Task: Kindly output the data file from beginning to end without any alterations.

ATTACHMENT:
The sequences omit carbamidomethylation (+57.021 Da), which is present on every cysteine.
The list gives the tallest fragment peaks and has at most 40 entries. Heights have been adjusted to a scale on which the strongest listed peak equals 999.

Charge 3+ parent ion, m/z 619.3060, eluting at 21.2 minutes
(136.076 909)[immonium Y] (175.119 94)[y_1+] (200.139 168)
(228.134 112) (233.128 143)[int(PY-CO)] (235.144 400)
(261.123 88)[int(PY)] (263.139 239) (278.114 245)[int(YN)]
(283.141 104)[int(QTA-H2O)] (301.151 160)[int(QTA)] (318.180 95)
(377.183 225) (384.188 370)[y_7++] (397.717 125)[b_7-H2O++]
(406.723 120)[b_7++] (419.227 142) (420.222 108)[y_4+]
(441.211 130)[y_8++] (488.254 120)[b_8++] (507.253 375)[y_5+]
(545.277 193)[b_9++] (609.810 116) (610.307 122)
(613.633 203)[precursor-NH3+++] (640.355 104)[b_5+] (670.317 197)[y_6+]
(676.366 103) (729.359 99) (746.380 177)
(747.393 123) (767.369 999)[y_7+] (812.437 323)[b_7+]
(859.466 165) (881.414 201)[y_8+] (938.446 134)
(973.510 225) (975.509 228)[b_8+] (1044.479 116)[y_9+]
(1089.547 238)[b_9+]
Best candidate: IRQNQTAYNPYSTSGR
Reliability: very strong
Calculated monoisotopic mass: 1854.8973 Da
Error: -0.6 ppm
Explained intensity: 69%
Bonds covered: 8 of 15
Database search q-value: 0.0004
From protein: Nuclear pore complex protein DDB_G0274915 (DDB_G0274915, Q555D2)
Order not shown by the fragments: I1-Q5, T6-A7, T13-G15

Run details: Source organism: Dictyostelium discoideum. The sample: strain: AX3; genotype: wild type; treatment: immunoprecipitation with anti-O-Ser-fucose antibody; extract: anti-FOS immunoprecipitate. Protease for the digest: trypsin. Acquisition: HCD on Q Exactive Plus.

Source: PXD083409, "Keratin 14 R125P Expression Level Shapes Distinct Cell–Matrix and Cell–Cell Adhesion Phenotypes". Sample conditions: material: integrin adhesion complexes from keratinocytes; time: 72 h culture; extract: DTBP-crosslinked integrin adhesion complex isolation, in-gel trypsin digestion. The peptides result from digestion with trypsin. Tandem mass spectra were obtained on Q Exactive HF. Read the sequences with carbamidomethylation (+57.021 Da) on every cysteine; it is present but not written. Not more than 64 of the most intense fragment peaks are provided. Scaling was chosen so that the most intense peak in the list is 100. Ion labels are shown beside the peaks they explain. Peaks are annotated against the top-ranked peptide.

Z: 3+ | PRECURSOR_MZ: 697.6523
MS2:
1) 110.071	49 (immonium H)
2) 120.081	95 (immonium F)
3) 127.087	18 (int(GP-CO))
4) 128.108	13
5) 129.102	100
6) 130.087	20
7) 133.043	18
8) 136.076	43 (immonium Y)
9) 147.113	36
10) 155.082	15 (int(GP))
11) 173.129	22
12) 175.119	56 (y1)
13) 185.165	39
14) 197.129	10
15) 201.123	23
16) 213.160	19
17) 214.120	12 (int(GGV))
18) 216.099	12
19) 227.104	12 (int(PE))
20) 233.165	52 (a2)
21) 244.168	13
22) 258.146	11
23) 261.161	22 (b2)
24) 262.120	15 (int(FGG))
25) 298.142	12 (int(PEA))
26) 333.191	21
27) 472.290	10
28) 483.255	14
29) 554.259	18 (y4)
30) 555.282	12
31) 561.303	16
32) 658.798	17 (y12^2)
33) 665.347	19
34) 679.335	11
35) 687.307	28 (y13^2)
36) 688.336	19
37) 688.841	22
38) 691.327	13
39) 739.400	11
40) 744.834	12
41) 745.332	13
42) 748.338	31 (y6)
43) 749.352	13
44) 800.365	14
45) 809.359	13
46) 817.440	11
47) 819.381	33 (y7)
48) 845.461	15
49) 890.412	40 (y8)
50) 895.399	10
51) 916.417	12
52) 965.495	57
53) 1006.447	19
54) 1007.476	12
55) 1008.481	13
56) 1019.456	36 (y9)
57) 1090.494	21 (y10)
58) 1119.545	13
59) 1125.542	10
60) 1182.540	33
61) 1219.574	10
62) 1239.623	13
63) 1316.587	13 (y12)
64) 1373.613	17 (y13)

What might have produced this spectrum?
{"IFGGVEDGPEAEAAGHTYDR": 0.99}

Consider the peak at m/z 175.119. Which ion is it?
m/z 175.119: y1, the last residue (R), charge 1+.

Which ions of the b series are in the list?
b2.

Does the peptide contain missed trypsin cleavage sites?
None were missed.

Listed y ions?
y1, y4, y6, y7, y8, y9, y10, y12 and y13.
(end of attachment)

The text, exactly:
The sequences omit carbamidomethylation (+57.021 Da), which is present on every cysteine.
The list gives the tallest fragment peaks and has at most 40 entries. Heights have been adjusted to a scale on which the strongest listed peak equals 999.

Charge 3+ parent ion, m/z 619.3060, eluting at 21.2 minutes
(136.076 909)[immonium Y] (175.119 94)[y_1+] (200.139 168)
(228.134 112) (233.128 143)[int(PY-CO)] (235.144 400)
(261.123 88)[int(PY)] (263.139 239) (278.114 245)[int(YN)]
(283.141 104)[int(QTA-H2O)] (301.151 160)[int(QTA)] (318.180 95)
(377.183 225) (384.188 370)[y_7++] (397.717 125)[b_7-H2O++]
(406.723 120)[b_7++] (419.227 142) (420.222 108)[y_4+]
(441.211 130)[y_8++] (488.254 120)[b_8++] (507.253 375)[y_5+]
(545.277 193)[b_9++] (609.810 116) (610.307 122)
(613.633 203)[precursor-NH3+++] (640.355 104)[b_5+] (670.317 197)[y_6+]
(676.366 103) (729.359 99) (746.380 177)
(747.393 123) (767.369 999)[y_7+] (812.437 323)[b_7+]
(859.466 165) (881.414 201)[y_8+] (938.446 134)
(973.510 225) (975.509 228)[b_8+] (1044.479 116)[y_9+]
(1089.547 238)[b_9+]
Best candidate: IRQNQTAYNPYSTSGR
Reliability: very strong
Calculated monoisotopic mass: 1854.8973 Da
Error: -0.6 ppm
Explained intensity: 69%
Bonds covered: 8 of 15
Database search q-value: 0.0004
From protein: Nuclear pore complex protein DDB_G0274915 (DDB_G0274915, Q555D2)
Order not shown by the fragments: I1-Q5, T6-A7, T13-G15

Run details: Source organism: Dictyostelium discoideum. The sample: strain: AX3; genotype: wild type; treatment: immunoprecipitation with anti-O-Ser-fucose antibody; extract: anti-FOS immunoprecipitate. Protease for the digest: trypsin. Acquisition: HCD on Q Exactive Plus.

Source: PXD083409, "Keratin 14 R125P Expression Level Shapes Distinct Cell–Matrix and Cell–Cell Adhesion Phenotypes". Sample conditions: material: integrin adhesion complexes from keratinocytes; time: 72 h culture; extract: DTBP-crosslinked integrin adhesion complex isolation, in-gel trypsin digestion. The peptides result from digestion with trypsin. Tandem mass spectra were obtained on Q Exactive HF. Read the sequences with carbamidomethylation (+57.021 Da) on every cysteine; it is present but not written. Not more than 64 of the most intense fragment peaks are provided. Scaling was chosen so that the most intense peak in the list is 100. Ion labels are shown beside the peaks they explain. Peaks are annotated against the top-ranked peptide.

Z: 3+ | PRECURSOR_MZ: 697.6523
MS2:
1) 110.071	49 (immonium H)
2) 120.081	95 (immonium F)
3) 127.087	18 (int(GP-CO))
4) 128.108	13
5) 129.102	100
6) 130.087	20
7) 133.043	18
8) 136.076	43 (immonium Y)
9) 147.113	36
10) 155.082	15 (int(GP))
11) 173.129	22
12) 175.119	56 (y1)
13) 185.165	39
14) 197.129	10
15) 201.123	23
16) 213.160	19
17) 214.120	12 (int(GGV))
18) 216.099	12
19) 227.104	12 (int(PE))
20) 233.165	52 (a2)
21) 244.168	13
22) 258.146	11
23) 261.161	22 (b2)
24) 262.120	15 (int(FGG))
25) 298.142	12 (int(PEA))
26) 333.191	21
27) 472.290	10
28) 483.255	14
29) 554.259	18 (y4)
30) 555.282	12
31) 561.303	16
32) 658.798	17 (y12^2)
33) 665.347	19
34) 679.335	11
35) 687.307	28 (y13^2)
36) 688.336	19
37) 688.841	22
38) 691.327	13
39) 739.400	11
40) 744.834	12
41) 745.332	13
42) 748.338	31 (y6)
43) 749.352	13
44) 800.365	14
45) 809.359	13
46) 817.440	11
47) 819.381	33 (y7)
48) 845.461	15
49) 890.412	40 (y8)
50) 895.399	10
51) 916.417	12
52) 965.495	57
53) 1006.447	19
54) 1007.476	12
55) 1008.481	13
56) 1019.456	36 (y9)
57) 1090.494	21 (y10)
58) 1119.545	13
59) 1125.542	10
60) 1182.540	33
61) 1219.574	10
62) 1239.623	13
63) 1316.587	13 (y12)
64) 1373.613	17 (y13)

What might have produced this spectrum?
{"IFGGVEDGPEAEAAGHTYDR": 0.99}

Consider the peak at m/z 175.119. Which ion is it?
m/z 175.119: y1, the last residue (R), charge 1+.

Which ions of the b series are in the list?
b2.

Does the peptide contain missed trypsin cleavage sites?
None were missed.

Listed y ions?
y1, y4, y6, y7, y8, y9, y10, y12 and y13.